A rebellious punk of the beat generation spends his days as an amateur dirt track driver in between partying and troublemaking. He eventually kidnaps his buddy's girlfriend, kills a few ... See full summary »
A frustrated and talentless artist finds acclaim for a plaster covered dead cat that is mistaken as a skillful statuette. Soon the desire for more praise leads to an increasingly deadly series of works.
Chicago February 14th 1929. Al Capone finally establishes himself as the city's boss of organised crime. In a north-side garage his hoods, dressed as policemen, surprise and mow down with ... See full summary »
Nine-year-old Amy has decided that klutzy neighbor Arthur is the one she's going to marry. However, Arthur is too busy trying--and failing miserably--to get a place on the football team to ... See full summary »
Seymour is a young man who works in a flower store. He manages to create a carnivorous plant that feeds on human flesh. Nobody knows about it, so Seymour and the plant become good "friends". The plant needs food to grow up, so it convinces him to start killing people. Written by
Chris Makrozahopoulos <firstname.lastname@example.org>
Charles B. Griffith stood off-screen providing the voice of Audrey Junior as a reference for the actors. The voice of the plant was supposed to be dubbed in by another actor in post-production, but Griffith's vocalization of the plant got laughs - and director Roger Corman was notoriously cheap - so his voice remained in the final print of the film. See more »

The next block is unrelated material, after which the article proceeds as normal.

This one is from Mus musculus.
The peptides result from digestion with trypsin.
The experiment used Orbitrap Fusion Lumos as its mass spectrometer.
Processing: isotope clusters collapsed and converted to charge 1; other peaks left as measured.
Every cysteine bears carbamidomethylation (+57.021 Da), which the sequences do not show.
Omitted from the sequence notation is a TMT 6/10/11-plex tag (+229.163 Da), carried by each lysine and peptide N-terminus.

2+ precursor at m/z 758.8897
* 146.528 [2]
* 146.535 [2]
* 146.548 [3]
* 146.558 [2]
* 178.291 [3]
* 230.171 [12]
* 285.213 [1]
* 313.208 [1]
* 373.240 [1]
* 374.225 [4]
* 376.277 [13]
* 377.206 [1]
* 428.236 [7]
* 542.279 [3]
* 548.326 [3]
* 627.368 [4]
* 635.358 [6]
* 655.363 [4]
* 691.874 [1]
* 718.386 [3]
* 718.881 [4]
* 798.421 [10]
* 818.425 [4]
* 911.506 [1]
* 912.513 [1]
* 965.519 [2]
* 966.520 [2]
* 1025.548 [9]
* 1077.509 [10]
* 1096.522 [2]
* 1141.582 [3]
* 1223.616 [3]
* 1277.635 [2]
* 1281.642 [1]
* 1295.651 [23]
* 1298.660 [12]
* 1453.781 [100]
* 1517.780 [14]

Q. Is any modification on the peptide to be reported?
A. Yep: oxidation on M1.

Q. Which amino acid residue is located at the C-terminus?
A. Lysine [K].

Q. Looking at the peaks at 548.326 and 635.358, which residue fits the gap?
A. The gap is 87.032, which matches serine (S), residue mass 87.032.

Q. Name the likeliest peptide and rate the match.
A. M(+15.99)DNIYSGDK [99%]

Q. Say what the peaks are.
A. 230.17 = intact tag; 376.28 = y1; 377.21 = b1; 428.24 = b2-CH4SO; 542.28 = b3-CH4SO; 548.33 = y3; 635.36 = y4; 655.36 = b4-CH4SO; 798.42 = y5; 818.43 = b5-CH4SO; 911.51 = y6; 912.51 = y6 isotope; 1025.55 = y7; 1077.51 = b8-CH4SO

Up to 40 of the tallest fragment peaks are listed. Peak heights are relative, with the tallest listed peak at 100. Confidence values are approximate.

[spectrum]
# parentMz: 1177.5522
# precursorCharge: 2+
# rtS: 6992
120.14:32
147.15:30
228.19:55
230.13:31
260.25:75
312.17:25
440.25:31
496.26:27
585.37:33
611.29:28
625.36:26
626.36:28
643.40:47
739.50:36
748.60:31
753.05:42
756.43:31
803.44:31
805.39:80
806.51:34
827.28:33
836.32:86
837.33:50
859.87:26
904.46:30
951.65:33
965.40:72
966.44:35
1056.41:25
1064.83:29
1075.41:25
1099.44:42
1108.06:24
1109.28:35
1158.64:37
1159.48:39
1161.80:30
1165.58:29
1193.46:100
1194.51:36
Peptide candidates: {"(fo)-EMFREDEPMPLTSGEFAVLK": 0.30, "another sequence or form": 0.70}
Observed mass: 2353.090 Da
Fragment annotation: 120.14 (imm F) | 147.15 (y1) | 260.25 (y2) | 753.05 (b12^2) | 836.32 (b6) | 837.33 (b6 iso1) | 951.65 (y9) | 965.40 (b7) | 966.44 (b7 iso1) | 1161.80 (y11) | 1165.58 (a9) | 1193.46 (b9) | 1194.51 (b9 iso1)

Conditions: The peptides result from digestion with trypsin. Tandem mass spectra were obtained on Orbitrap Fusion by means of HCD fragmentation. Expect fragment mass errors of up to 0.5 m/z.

Frank walks into Detective Fink's office, sits down and lights a cigarette. The cigarette remains in his mouth until a close-up shot, where it is missing. When the wide shot is resumed, the cigarette is back again. See more »
'The Little Shop Of Horrors' is one of the movies that Roger Corman's reputation as the "king of the quickies" is founded on. Filmed in two days on a budget less than Spielberg's dinner money, this is one of the all-time b-grade camp classics. While the humour is extremely dated the concept is very black and contemporary. Charles B. Griffith probably deserves as much credit for this movie as Corman. Writing this, 'A Bucket Of Blood', 'The Wild Angels' and 'Death Race 2000' has ensured him movie immortality! Corman semi-regular Jonathan Haze may not be as fondly remembered as Dick Miller, but he is well cast as the klutzy Seymour Krelboyne, "father" of the blood thirsty exotic plant Audrey, and Mel Welles hams it up as his tyrannical boss Mushnick. But the show is stolen by Miller as a flower eating hipster, and an astonishingly fresh faced Jack Nicholson as a masochistic dental patient (a classic bit!), as much as Audrey herself. Forget the crappy 80s musical version, stick with this, the real deal. It is pretty creaky in places but still a lot of fun!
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